(Bloomberg Opinion) -- The way the Covid-19 crisis ends is with vaccines — not a vaccine. More than one horse can win this race. Some of us might end up getting a shot of a more traditional vaccine, which uses parts of an inactivated virus to stimulate immunity. Others might get vaccines based on emerging technologies that use synthetic versions of the virus’s genetic code.One such novel candidate, based on RNA and made by Moderna, showed promising results in early human trials, though critics warned the evidence is preliminary. Meanwhile, a different prototype based on DNA made headlines for an experiment that showed it worked in monkeys.In the end, some vaccines might be extremely effective but harder to scale; others the opposite. Even a less-effective vaccine might work well enough to provide herd immunity in a wider population. Other vaccines might be more appropriate for health care workers, who have to risk exposure on the job, and need protection as soon as possible.Scientists have created more than 70 vaccine candidates so far. “If we end up with two, three, or four vaccines, that’s good, since we have seven billion people,” says Harvard vaccine researcher Dan Barouch, who led the development of one of the vaccines featured in recent news. His group began working on a vaccine in January, after the virus started spreading in China. There are good reasons for him and other scientists to be optimistic. “For Covid-19, it’s clear most humans who get infected recover … that alone shows the human immune system can eliminate the virus,” he says. That makes it a much easier target than HIV, which he calls unprecedented in the history of vaccinology for its ability to evade the immune system. And the SARS-Cov2 virus doesn’t have the fast mutation rate that makes flu viruses a moving target.Art Krieg, a physician and founder of Checkmate Pharmaceuticals, says he’s very optimistic that because the human immune system can successfully battle the virus, so will one or more of the many experimental vaccines. All vaccines have to provide a danger signal to “prime” the immune system into acting against an invader. In 1995, Krieg reported the discovery one of these danger signals — called CpG DNA — which has been used in several vaccines, including one for hepatitis B, and is in some of the experimental candidates against the virus that causes Covid-19.Next, the vaccine has to mimic the invader in order to get the immune system to create specific antibodies that target the intended enemy. Vaccine designers using genetic material (DNA or RNA) have to stimulate the immune system enough to generate those antibodies, but not so much that the immune system destroys the vaccine before it can complete its mission.The biggest driver of recent headlines (and stock market drama) was a vaccine produced by the Massachusetts-based company Moderna, which is based on synthetic genetic material identical to parts of the code carried by the coronavirus. The genetic material is RNA — the single-stranded cousin of DNA. (Other RNA vaccines are being studied by BionTech, Translate Bio, and Curevac.) The RNA tricks human cells into making proteins identical to the “spike” proteins the virus uses to penetrate human cells. And that, in turn, stimulates the immune system to make antibodies that will be ready to block that protein if the real coronavirus invades.The excitement about Moderna’s vaccine followed the release of data from a trial that involved 45 volunteers, though the company only described results for eight of them. Of the eight, all produced antibodies with the desired “neutralizing” property needed to attack the virus in the future. What happened to the other 37 people? Since this vaccine requires two doses, they probably just didn’t have that data yet, says Krieg.A similar concept is behind DNA vaccines. The one developed by Harvard’s Barouch made the news for a successful experiment in monkeys. Other DNA vaccines are already in early human trials, including candidates developed by Oxford University, Johnson & Johnson and the Chinese company CanSino Biologics.These DNA vaccines use synthetic strings of code for making the spike protein carried by the virus. In some of these, the synthetic DNA is injected alone, while in others, it rides into human cells inside a deactivated cold virus (called an adenovirus). The human cells transcribe the DNA to RNA, and then into the decoy spike protein used to create immunity to the real thing. While the prototype developed by Barouch’s group at Harvard can be given in two shots, the Oxford DNA vaccine and several others that use cold viruses confer immunity with just one shot, says Krieg. DNA and RNA aren’t our only options. Yet another vaccine concept, made by Dynavax, uses the spike protein itself and stimulates the immune system using a synthetic DNA danger signal — the CpG DNA. These protein-based vaccines would have to be produced in bulk in fermentation vats, which Krieg says is something the biotech industry is equipped to do.Krieg says all the novel vaccines work through the same well-established scientific principles, and are very likely to be safe. Still, he says, it’s well known that vaccines don’t work as well in the elderly and immunocompromised. Imperfect vaccines could still eradicate the virus through herd immunity but only if the bulk of the population gets vaccinated. Once the technical hurdles are overcome, there will be social hurdles — already, there are movements among anti-vaxxers to resist — but it’s not too soon to plan to surmount them.Barouch says the ordinarily competitive nature of science has changed, as everyone understands how much is at stake in terms of lives and economic damage. In retrospect, critics might be able to criticize approaches that didn’t work, but right now, we need all the ideas we can get.This column does not necessarily reflect the opinion of the editorial board or Bloomberg LP and its owners.Faye Flam is a Bloomberg Opinion columnist. She has written for the Economist, the New York Times, the Washington Post, Psychology Today, Science and other publications. She has a degree in geophysics from the California Institute of Technology.For more articles like this, please visit us at bloomberg.com/opinionSubscribe now to stay ahead with the most trusted business news source.©2020 Bloomberg L.P.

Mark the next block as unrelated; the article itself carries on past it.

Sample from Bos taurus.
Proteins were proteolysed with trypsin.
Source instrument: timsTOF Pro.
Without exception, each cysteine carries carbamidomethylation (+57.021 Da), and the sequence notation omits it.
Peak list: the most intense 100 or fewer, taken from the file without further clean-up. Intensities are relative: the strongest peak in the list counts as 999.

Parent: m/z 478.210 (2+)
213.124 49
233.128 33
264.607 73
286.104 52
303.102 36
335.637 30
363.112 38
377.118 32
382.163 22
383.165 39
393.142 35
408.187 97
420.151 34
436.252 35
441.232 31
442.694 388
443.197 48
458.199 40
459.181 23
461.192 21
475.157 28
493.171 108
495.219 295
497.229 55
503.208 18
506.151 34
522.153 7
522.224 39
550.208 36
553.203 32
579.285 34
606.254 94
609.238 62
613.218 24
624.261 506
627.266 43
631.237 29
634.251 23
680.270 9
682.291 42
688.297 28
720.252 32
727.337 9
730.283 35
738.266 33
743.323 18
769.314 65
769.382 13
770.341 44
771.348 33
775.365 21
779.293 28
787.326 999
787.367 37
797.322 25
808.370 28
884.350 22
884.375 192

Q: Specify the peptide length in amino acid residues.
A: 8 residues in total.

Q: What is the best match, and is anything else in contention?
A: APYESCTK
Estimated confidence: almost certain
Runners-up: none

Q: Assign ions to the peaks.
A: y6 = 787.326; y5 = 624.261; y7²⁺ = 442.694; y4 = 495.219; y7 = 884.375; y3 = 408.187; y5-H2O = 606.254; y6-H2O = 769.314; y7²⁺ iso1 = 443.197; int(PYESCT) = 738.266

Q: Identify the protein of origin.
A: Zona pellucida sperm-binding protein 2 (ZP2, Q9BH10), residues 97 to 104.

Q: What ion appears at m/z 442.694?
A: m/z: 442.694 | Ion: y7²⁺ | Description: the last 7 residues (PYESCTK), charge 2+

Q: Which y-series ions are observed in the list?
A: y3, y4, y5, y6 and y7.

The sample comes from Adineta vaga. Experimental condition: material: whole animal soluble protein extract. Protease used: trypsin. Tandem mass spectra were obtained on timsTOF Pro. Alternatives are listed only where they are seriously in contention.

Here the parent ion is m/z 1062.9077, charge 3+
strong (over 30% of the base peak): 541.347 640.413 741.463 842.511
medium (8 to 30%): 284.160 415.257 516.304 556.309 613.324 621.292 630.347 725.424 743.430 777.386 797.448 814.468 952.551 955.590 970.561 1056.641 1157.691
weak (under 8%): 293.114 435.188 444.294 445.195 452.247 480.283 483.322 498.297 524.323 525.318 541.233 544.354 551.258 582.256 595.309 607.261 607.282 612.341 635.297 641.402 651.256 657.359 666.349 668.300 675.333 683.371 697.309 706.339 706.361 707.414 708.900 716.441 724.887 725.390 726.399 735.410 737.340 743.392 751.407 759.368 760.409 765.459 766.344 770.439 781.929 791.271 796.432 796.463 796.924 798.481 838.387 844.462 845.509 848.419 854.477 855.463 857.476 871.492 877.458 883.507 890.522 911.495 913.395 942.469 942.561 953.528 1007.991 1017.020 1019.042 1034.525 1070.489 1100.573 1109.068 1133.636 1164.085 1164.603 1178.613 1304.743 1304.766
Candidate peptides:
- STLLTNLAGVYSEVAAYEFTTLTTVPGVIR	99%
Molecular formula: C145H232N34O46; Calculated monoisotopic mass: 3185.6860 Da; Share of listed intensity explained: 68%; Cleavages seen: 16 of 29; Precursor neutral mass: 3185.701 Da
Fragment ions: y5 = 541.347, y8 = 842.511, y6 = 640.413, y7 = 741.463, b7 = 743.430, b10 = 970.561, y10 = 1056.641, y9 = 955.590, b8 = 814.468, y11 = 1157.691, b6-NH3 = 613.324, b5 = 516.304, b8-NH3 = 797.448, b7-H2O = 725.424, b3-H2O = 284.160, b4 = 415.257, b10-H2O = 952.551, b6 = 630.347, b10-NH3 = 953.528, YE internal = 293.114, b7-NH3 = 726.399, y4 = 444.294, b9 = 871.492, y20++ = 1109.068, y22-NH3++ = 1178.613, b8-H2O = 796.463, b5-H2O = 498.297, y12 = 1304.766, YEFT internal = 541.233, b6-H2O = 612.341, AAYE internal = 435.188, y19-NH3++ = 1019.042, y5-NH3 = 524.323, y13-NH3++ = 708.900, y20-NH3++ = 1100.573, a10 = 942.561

Vaccines are perceived as key to ending the restraints on work and life that have decimated the global economy, and returning to some sense of normalcy.